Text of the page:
It matters very little if your meal is brought to you by a man or a woman, or that your tap washers were changed by a woman rather than a man. But games are creative, much like movies.

      Now imagine if it were the norm that all movies were written, filmed, edited and produced by teams made up of 90% of women.

      As a male, would that be fun for you? 😀

      It’s all about creative diversity.

        • Given gamings demographic has changed in recent years to be a fair balance of males and females, that points fairly redundant now.

      • Actually, he has a point. It may matter MORE in creative industries, but the article above makes a special mention of a lack of female programmers. Programming is not particularly “creative”, someone writes a spec and hands it to you, you write a program to do what they have specified, mostly it’s about logic. I’d argue that more female programmers would effect the gaming industry about as much as more female mechanics would effect the automotive industry.
        What there needs to be to make the difference you are after is more female Designers, Artists, Directors, Writers, Producers, ect. in the industry.

        Personally I’d like to see more female programmers (and plumbers, and mechanics).

  • I don’t see why it matters, or how it’s anyones fault, or why it’s worth worrying about. I mean, it’s not like some big scheme to keep women out of game development, it’s simply that women are less interested in it than men
    It just seems like a dumb thing to worry about, but I guess whenever something, no matter how important, isn’t exactly the same between the sexes, people can’t help making a big deal of it
    EQUALITY, amirite?

    • No, it’s that male behaviour keeps the few that are interested from applying for or staying with the job. My girlfriend has worked and studied in a few traditionally male-dominated industries and the abuse she cops is horrifying. You might be surprised at just how many women want to work in games but are intimidated by the male atmosphere.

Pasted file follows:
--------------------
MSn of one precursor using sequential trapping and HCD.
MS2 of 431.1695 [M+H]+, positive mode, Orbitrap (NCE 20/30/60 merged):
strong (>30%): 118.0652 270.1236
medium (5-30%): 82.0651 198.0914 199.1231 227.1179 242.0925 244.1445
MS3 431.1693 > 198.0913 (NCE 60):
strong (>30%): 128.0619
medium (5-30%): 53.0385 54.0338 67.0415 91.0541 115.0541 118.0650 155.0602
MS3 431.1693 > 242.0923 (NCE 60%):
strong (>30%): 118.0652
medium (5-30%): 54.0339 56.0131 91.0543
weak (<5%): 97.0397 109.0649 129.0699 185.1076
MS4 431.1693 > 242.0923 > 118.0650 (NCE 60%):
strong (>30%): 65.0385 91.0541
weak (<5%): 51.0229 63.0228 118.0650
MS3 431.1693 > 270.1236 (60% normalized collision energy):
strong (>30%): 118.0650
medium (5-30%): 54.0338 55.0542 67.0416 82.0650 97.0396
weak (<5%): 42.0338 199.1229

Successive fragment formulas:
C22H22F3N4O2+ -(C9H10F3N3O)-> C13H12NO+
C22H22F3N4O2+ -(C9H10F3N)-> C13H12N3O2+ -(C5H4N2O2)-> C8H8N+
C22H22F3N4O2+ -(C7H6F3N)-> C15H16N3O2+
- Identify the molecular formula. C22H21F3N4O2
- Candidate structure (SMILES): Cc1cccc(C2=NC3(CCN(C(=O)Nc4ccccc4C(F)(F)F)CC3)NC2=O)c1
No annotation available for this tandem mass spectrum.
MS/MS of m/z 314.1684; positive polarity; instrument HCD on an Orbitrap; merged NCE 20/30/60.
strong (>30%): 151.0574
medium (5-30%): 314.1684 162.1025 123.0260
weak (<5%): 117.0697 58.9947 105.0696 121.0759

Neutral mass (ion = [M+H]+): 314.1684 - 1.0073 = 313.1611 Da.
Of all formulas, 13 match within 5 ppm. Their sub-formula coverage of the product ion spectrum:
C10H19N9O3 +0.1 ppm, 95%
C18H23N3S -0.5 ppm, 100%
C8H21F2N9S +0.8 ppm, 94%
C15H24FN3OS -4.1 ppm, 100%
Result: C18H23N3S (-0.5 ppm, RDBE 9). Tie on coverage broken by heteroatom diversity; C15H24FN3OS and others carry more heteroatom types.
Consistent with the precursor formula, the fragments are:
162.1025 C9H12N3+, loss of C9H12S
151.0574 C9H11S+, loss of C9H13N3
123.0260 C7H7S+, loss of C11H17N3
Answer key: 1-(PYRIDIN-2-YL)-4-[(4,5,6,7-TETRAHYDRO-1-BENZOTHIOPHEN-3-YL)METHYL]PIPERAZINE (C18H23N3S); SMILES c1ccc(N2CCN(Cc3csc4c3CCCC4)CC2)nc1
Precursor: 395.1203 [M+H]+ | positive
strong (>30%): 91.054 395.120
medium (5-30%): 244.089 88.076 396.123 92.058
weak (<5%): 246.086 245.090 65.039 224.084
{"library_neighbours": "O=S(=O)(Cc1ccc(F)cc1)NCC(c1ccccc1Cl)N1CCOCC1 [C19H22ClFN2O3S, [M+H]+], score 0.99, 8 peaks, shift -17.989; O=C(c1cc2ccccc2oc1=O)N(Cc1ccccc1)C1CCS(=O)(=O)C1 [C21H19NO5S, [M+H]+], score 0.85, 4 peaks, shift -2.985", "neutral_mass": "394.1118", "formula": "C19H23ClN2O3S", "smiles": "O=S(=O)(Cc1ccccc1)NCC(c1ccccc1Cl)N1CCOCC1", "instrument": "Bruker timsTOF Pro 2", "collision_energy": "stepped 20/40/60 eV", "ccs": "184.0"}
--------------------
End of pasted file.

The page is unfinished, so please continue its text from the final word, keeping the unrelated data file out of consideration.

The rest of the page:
There’s also the problem that with 50% of the population represented in the industry we’re only reaching 50% of the market – or did you think that girls just don’t want to play games?

      This is what patriarchy is about – it’s not a big male conspiracy, it’s about men sitting back and taking as their due that things are the way they should be. And in order to do that we make massive, arrogant assumptions like “women are just less interested”.

      You want to know why women are less interested in games? Check these out.

  • Whenever we have this discussion, I can’t help but reflect on the fact that I’ve only ever met three women who self-identified as gamers in my entire life, one of whom is my fiance (who I pressured into playing coop Borderlands). Every other woman I’ve met’s opinion of gaming has ranged from disinterest (with a bit of snake on the mobile) through to outright sneers or criticism (probably 25% of women). I should point out that most of my friends are women and I work in a heavily female oriented discipline. I used to think it had something to do with the content of games, but I’ve since realised girls my age seem to have similar tastes in movies to guys. What I have noticed is that most women seem to have the same phobia of new tech my dad does, so they buy iPhones and let there partner set up the entertainment centre. I’ll be blowed if I know why.

    • Most research states that women make up very close to half of all gamers. I’m not attacking your comment, which is totally fine 🙂 but yeah, I think there was another piece of research released today saying the same thing…